There are a number of parallel concepts being investigated in this art installation. While conceptually this project is looking at biomimicry using a robotic light system. This electronic art installation is also responding to the realities of living in a world with Covid-19, where temperature checks and social distancing are now commonplace. Additionally, there is a darker side to this project, where the discussion can lead to implications of digital surveillance of our personal bio signatures through governmental use of sensors and data. Another thread being explored in this project is human impact on ecosystems through global warming and the increased heat we generate from CO2 production. Here humans IR heat signature represents their contribution to a warmer world.

 

Photograph of Ana Rodriguez Rodriguez

Ana Rodriguez Rodriguez, Associate Professor, Department of Spanish and Portuguese
Arts & Humanities Initiative Standard Grant
Re-Encountering Islam in the Philippines: Race and Religion at the Threshold of Spain's Modernity
 

An AHI Standard Grant will facilitate the completion of my current book project, Further Moors: Muslim-Christian Encounters on the Edges of the Spanish Empire (1565-1898), which I plan to finish by fall of 2022. This monograph analyzes Spanish contacts with Islam in the Philippines during the three centuries when Spain ruled the archipelago, and its impact on the perceptions and representations of racial and religious difference in the Spanish empire. Muslim-Christian contact in the Philippines extended from the 16th century until 1898, and it was a complex process which simultaneously reflected and transformed Spain’s views of Islam.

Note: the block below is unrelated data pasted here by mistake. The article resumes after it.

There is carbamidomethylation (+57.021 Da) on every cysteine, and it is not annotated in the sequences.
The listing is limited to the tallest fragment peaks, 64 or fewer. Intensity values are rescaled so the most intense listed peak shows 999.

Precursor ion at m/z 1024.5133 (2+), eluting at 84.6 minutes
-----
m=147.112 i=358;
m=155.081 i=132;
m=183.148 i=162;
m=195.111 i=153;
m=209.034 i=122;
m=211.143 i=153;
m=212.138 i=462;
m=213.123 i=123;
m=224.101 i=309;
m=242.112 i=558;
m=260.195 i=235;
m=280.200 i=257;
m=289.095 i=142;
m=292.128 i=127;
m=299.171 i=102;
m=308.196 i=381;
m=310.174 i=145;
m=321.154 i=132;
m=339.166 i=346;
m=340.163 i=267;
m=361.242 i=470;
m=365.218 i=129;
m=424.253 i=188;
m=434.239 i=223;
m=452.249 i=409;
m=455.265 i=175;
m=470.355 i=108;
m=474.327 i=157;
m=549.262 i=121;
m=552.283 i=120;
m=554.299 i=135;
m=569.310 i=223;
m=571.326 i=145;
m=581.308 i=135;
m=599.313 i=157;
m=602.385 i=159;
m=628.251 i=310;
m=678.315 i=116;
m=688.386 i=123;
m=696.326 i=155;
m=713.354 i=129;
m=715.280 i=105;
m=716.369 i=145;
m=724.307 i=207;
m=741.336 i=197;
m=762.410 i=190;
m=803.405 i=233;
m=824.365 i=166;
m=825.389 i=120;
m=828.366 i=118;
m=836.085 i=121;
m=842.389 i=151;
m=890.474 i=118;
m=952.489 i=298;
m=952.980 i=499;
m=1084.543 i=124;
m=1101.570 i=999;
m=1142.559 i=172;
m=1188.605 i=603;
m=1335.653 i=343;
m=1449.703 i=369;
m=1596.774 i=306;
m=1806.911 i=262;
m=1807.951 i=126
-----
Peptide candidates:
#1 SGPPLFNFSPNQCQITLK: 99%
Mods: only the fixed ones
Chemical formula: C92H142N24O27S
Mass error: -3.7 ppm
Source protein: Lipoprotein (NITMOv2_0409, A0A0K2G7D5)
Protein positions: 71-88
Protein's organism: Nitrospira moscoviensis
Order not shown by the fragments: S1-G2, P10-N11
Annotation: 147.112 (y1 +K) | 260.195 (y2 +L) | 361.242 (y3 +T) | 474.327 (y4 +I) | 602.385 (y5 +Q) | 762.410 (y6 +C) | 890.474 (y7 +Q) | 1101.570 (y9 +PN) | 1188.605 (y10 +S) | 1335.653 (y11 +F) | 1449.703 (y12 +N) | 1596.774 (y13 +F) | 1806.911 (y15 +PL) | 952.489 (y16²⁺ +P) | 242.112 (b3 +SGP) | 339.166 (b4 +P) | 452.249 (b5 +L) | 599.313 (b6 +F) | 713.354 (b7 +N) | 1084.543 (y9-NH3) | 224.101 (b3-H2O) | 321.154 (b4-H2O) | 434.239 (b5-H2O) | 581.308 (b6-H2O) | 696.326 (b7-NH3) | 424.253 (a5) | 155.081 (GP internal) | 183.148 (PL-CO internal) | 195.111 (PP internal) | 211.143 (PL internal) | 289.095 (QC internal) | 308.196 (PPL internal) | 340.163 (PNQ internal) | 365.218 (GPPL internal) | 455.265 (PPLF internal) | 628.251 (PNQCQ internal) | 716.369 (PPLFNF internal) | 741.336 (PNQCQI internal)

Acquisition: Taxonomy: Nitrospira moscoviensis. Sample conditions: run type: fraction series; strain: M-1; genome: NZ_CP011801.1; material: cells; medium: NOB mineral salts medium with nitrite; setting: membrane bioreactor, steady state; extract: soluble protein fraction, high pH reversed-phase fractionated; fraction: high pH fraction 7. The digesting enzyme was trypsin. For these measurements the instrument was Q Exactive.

About the Arts & Humanities Initiative (AHI) Program

 

The Office of the Vice President for Research is proud to present the October 2020 Arts & Humanities Initiatives (AHI) Program Awardees:

 

Black and white photo of Eloy Barragán

Eloy Barragán, Associate Professor, Department of Dance
Arts & Humanities Initiative Standard Grant 

UNIONES - On the Stage, On the Street, On the Screen

Dance companies were unprepared to pivot their presentations when COVID-19 closed theaters worldwide. The closure of performance venues had a devastating impact on dance makers, who typically create with performance spaces in mind. Barragán would use the Arts and Humanities Initiative (AHI) Grant to develop a choreographic method teaching students to pivot across and design dance-making for three platforms simultaneously: the proscenium stage, specific sites, and virtual platforms. With the support of the AHI Grant and in collaboration with the National School of Classical Ballet and Contemporary Dance (ENDCC) in Mexico City, Barragán will produce an interpretation of Les Noces (Marriage), titled UNIONES, set to Stravinsky’s score. This interdisciplinary, collaborative project between the ENDCC screen-dance program and the classical/contemporary training programs will be performed on the stage at the Raul Flores Canelo Theater, on the street with Dance Investigation Center Outdoor Theater, and on the screen with Dance Investigation Center Cinema Theater. With this experience, Barragán will create curriculum for Choreography III and IV at the University of Iowa, and re-stage UNIONES in 2022 with the UI School of Music and/or Cedar Rapids Opera Theater.